You’ve got the idea, you’ve got the rules mostly figured out, so now it must be time to make a prototype right? Not quite. Before making any prototype you need to ensure there’s some balance in your game. You’ll save yourself a lot of work if your first prototype is somewhat balanced. Without a balanced prototype then it’s harder to pinpoint why some aspects aren’t working.
Balancing a game can get pretty math-y so to balance my games I always use a spreadsheet. This helps me keep track of how many red character cards there are, or how many of a certain resource is required etc… You should get familiar with some basic formulas in Excel like Countif and Sumif as these will help automate counting as you inevitably change some of the stats in your spreadsheet.
If you rush to make a prototype because the game in your head is perfect, then you could find yourself with a game that just doesn’t work. Maybe the game seemed unfair to one player more than others, or maybe no one ended up going to a certain area of the board, or using a specific resource. You could spend time fiddling and tweaking as you re-playtest over and over again (which you will be doing no matter what), but you can reduce the frustration by at least having your balance all worked out beforehand.
For some types of games, no matter how much balancing you do before your first prototype, you’re not going to get it right and you’re going to have to go back to the drawing board. This is where having that spreadsheet already done is going to come in handy. Maybe a certain type of resource was just too hard to get, so now you can go back into your spreadsheet and alter the numbers while still ensuring there’s balance. This might mean that you have to make another prototype from scratch, or it might mean that you have to scribble out some text and re-write it.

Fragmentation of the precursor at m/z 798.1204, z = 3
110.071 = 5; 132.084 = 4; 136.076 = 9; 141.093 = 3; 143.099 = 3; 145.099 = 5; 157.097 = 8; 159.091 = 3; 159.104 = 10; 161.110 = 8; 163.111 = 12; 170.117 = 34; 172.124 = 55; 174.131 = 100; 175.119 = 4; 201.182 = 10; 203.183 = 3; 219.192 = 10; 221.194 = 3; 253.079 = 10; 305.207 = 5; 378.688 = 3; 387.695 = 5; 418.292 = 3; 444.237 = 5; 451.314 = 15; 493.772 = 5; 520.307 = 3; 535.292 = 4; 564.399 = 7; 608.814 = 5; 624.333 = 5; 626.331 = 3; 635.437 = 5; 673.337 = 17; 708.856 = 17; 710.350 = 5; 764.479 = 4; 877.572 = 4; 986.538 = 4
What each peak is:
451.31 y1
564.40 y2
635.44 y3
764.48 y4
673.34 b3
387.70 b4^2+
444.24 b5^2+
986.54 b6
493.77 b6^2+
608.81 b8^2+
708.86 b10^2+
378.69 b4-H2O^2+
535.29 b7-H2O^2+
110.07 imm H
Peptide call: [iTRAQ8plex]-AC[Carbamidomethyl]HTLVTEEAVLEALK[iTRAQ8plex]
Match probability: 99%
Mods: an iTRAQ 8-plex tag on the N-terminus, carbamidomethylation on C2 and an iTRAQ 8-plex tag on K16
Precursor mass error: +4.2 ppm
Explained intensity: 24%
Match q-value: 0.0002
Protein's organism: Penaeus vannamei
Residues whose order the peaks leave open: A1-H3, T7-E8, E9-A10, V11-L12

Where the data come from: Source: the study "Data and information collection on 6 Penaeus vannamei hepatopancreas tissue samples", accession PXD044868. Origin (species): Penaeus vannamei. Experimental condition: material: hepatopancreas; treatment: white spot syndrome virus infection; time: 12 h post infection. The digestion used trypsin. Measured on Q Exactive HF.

Example of spreadsheet used for upcoming game Rune Masters:
For our Rune Masters game we have the following statistics for each Creature: Class, Alignment, Power, Casting Cost, Abilities. It’s a game where Good Creatures are battling Evil Creatures. We balanced it such that the total Casting Cost for all the Good Creatures cost the same as all the Evil Creatures; that the total Power for all the Good Creatures was exactly the same as the total for all the Evil Creatures and that each of the 6 Classes were also balanced with Power and Casting Cost. The last thing to balance is the abilities and that’s going to take a lot more playtesting to determine that, but at least now we’re at a stage where we can make a prototype.
For Belfort we have buildings that each have a different cost to build them. There are three resources for building: Wood, Stone and Metal. You need 1 Elf to gather 1 Wood, 1 Dwarf to gather 1 Stone and 1 Elf and 1 Dwarf to gather 1 Metal. We needed to ensure that Wood and Stone were balanced with each other and that Metal wasn’t needed as much as either Wood or Stone. Imagine if Stone was used more than Wood. Players would always play a strategy that ensured they had more Stone. As the game progressed the cost for buildings would change as we learned which building were preferred to others, but the balance of Wood and Stone always remained. Because of this we also had to ensure the balance of how you can acquire more Elves or Dwarves was equal. We couldn’t make it easier to get Elves than Dwarves, for example as that would affect how many resources you could get.
So remember to take a bit of time before rushing to prototype to get some balance in your game!
Excellent article. There is so much of the scientific process in the design of a solid game. We try to eliminate as much of the guesswork from the question “why didn’t this work out how we planned?” right from square one. This is where balancing comes in very handy. Balance is most definitely a feel, a generalized impression that all is well and good in our little microcosm of a game world, but it is attained through very specific application of the scientific process. We constantly make hypothesis and test them. Using a tool like a spreadsheet, we can tweak and see how things are affected by tracking total values in the game system so that we’re not changing things too much, nor do we change too many things at once.
This is probably why Reiner Knizia makes such balanced games (and generally good ones!) – he’s a mathematician.
All we need is another mathematician and a statistician…
For each of your games that you already have, create a spreadsheet and track each statistic. Is there balance? Dig deeper – do all Orcs have the same casting cost as Dragons? If not, was that planned? Is your blue resource used as much as your green one?